Wednesday, November 24, 2010

Remember the Simpson Street Free Press

Monona's own Dave Zweifel had an excellent column today highlighting the great things that they accomplish at the Simpson Street Free Press and their need for community support.

Dave described the paper thus:
I tell you all this to point out just how unique the Simpson Street Free Press program is. It’s one of the few success stories in bridging that stubborn racial learning gap. The 35 to 40 students involved in the program at any one time almost immediately see their grades rise in school and virtually all of them end up going to college. The kids are a cross-section of Madison youth today -- African-Americans, Hispanics, Asian-Americans and whites. The program isn’t about games and filling in time to keep kids busy, but about academics and learning.

The young people apply for “jobs” on the Free Press, which include working on Tuesday and Thursday evenings and Saturday mornings researching topics, interviewing sources and putting together stories on what they’ve discovered. The paper’s founder and executive director, Jim Kramer, and a team of mostly Free Press alumni, require the staffers to seek perfection by writing and rewriting, sometimes seven or eight times. Despite the rigorous standards, there’s a waiting list of kids trying to get in the program.

About themselves, the Simpson Street Free Press writes:

Free Press student reporters learn practical skills that help them to do better in school. They learn to research, write, question, and think critically. But much more in accomplished with each new stroke at their keyboard. Our writers are authentic role models and youth leaders. They deliver positive messages of achievement and success to thousands of their peers. You can support this important work by joining Friends of the Simpson Street Free Press, advertising with us, joining the Red Rack Express Club or becoming a sponsor. While our publications are well-known and popular, and our task is large, we are a small organization with a modest budget. Community support is crucial to our success.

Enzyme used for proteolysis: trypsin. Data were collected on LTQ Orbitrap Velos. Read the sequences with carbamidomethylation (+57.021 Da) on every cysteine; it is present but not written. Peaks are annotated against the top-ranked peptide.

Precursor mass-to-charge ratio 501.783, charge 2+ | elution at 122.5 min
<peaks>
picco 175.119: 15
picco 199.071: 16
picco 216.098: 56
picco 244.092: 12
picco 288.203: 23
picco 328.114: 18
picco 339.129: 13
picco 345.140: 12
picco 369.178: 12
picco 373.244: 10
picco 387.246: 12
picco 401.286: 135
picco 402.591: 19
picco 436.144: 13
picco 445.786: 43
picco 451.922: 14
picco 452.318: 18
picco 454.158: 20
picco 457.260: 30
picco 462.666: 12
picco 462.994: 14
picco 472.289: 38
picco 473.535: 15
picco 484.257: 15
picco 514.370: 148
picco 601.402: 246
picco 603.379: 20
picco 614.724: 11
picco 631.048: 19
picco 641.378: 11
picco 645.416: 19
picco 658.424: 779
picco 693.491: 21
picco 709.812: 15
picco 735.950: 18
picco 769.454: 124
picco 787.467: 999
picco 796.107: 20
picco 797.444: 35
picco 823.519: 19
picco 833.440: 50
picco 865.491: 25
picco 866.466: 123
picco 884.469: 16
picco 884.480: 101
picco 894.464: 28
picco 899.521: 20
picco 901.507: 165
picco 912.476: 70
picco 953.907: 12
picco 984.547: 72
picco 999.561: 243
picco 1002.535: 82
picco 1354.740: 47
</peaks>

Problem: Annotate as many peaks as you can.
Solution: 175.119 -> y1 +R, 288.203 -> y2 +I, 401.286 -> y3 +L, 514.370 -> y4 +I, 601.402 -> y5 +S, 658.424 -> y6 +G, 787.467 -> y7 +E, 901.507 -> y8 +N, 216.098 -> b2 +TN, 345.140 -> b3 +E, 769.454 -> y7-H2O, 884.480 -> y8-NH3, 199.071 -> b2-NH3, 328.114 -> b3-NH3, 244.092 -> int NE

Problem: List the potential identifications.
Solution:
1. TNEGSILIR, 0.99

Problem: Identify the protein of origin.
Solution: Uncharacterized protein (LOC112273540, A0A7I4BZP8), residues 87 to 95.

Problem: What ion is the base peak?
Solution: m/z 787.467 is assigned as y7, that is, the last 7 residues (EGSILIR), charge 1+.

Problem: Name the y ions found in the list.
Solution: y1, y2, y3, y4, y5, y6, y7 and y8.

Sound like the kind of thing you want to support? Of course it does.

So get on over to and sign up to be a 'friend' of the paper. You can quickly make a donation online through PayPal or your credit or debit card.

While you're there you can check out a recent feature story, Wisconsin Landmark Saved From Destruction about the Baraboo Ridge by Annie Shao, age 16.

I blogged about this youth-run newspaper located in Monona's South Towne Mall (in the strip mall next to Happy Wok) about a year ago. (As I noted then, Lake Point Drive used to be called Simpson Street and it was also one of the roughest parts of Madison.).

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